Joe Bonamassa famously opened for B.B. King at the age of 12, but look at that little blonde prodigy now: He’s initiated a mini-tour with a power trio backing him up. In this case, it’s more of a super trio. The lineup looks like this: drummer Anton Fig, who used to be Paul Shaffer’s right-hand man; Pulp bassist Steve Mackey on…bass; and Australian soul vocalist Jade MacRae providing harmonies and backing vocals. Very seldom does JoeBo go out with a power trio as such backing him up, so those who had a minor case of tinnitus at the end of Monday night’s show at Ruth Eckerd Hall couldn’t have been too pissy when driving home, right?
Last Monday night, all regular safety precautions were in order—masks were required except while eating or drinking, XONAR-powered temperature checks upon entry were in place, and tickets were only being sold in pairs, which ultimately left two seats in between each party of two. Even Mackey and Fig were masked up and socially distanced the entire night. You can’t really blame JoeBo and MacRae for not wearing theirs—after all, they’re the ones who have to sing.
Appropriately, John Sebastian’s “Welcome Back” blared over the speakers as the house lights dimmed at 8 p.m., and the 43-year old shredder walked out, dressed in white dress pants, a dark grey blazer with roses going down his left side, and of course, those trademark Bonamassa sunglasses. “It’s lovely to be in front of human beings again, playing music!” he exclaimed, slowly launching in “Oh Beautiful!,” off of his Different Shades Of Blue album.
Most everyone in the music world thinks of six-strings rather than acrobatic vocal cords when it comes to Bonamassa, which is totally fair. Nonetheless, his pipes are not something to be overlooked, and he more than proved their freshness and solidity on “Lookout, Man,” which co-starred a minty-green Fender Stratocaster. That one would only be used that once throughout the two-hour shredding showcase. On “Beyond The Silence,” Bonamassa gave what felt like an hour-long solo, with a different Fender model that was hard to identify from a distance, but was certainly one that Bruce Springsteen has used.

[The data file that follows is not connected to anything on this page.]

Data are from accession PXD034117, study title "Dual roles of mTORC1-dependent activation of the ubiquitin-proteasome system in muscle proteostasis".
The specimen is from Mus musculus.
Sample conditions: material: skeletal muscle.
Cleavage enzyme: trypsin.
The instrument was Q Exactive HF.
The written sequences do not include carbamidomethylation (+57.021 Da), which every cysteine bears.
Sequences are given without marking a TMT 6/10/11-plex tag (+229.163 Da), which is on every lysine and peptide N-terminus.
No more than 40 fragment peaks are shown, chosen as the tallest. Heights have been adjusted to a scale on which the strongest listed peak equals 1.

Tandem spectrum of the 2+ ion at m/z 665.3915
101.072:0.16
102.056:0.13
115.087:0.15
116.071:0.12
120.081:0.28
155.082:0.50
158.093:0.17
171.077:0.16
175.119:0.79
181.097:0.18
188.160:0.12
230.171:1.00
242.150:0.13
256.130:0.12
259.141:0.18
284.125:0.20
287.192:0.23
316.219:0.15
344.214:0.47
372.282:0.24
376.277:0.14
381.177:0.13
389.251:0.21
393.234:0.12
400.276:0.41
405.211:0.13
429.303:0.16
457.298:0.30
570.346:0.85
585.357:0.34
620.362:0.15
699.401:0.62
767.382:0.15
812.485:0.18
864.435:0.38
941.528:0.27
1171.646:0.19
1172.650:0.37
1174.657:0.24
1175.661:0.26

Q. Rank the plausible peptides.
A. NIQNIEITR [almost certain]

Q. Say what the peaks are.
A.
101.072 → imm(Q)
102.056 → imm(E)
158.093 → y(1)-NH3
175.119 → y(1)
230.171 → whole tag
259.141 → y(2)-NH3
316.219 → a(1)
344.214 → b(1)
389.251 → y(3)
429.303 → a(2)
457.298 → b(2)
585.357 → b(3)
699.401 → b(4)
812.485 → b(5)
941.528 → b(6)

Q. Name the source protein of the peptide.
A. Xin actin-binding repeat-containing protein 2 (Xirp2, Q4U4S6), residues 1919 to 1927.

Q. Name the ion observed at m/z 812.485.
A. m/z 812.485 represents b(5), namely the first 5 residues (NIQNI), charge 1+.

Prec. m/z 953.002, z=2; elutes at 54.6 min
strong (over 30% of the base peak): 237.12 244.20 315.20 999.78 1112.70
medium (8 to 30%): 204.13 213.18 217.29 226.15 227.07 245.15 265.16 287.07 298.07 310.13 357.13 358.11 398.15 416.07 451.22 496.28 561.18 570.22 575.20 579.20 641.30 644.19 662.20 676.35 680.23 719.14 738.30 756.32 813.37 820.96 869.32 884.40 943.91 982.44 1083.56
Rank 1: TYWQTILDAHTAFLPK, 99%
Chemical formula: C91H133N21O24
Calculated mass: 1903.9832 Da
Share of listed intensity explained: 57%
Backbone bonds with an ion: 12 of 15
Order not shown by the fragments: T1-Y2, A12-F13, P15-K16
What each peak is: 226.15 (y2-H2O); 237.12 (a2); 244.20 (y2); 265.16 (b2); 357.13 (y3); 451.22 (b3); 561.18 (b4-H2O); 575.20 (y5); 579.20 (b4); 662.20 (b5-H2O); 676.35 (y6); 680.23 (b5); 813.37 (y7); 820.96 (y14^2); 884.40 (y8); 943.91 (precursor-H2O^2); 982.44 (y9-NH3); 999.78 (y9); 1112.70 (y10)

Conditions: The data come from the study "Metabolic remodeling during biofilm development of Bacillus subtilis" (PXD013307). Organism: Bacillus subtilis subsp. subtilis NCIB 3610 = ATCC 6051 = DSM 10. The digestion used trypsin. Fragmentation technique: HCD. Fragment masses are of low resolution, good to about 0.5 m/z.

“You may ask, ‘Why did I put that big, prog-rock section in the middle of the song?’” Bonamassa said following the end of his ravaging “Beyond The Silence” solo. “The answer is, because I fucking wanted to!” Following the room’s eruption of approval, it was clear that we could all agree on one thing: If you ask JoeBo the purpose of one of his solos, you, my friend, are at the wrong concert.
Practically every composition on the 14-song setlist consisted of a mid-song guitar solo running between two and 15 minutes long. Though there were scattered cheers and whooping now and then, it still felt like the entire room was absolutely hypnotized by this Utica boy’s chops. The rest of the show consisted of a number of surprises, such as Bonamassa talking about how his high school girlfriend cheating on him with his own bandmate inspired “Miss You, Hate You.” That portion of the show put the spotlight on Anton Fig for about two minutes, as he presented a pretty badass drum solo. It wasn’t on the level of a Carl Palmer solo, but he still managed to trigger scattered standing ovations amongst the crowd.
Near the end of the main set came back-to-back, JoeBo-ified covers of Stevie Ray Vaughan’s “Scuttle Buttin’,” and Jeff Beck’s “Blues De Luxe,” the latter featuring Bonamassa trying to imitate a pedal steel guitar, all thanks to his pedal rig on stage left. Ending the main set was “The Ballad Of John Henry,” which featured MacRae showing off her powerhouse pipes through a two-minute improv session. Honestly, I’d pay good money to hear her sing Pink Floyd’s “The Great Gig In The Sky” sometime.
Yes, there was a two-song encore—and if those last few minutes of JoeBo’s 2021 trip to Clearwater served as the only time you ever see Joe Bonamassa live, you’d still walk away mesmerized. A single light shone down on him as the power trio took a backstage breather, and he launched into something completely different: For the first time all night, he broke out an acoustic guitar. “Woke Up Dreaming” was stretched out to almost 10 minutes, as it featured strumming and plucking so intense, Lindsey Buckingham would gape and hang his head in shame, had he been in the room. Quick to follow, but unable to upstage what had just happened was the trio’s return to the stage, closing up shop with Robert Johnson’s “Cross Road Blues,” an utter blues classic.
Somewhere, B.B. King was smiling and nodding his head in approval of the effortless shredding his young Padawan was doing—and during a worldwide pandemic no less.
See a list of Tampa “Safe & Sound” live music venues here.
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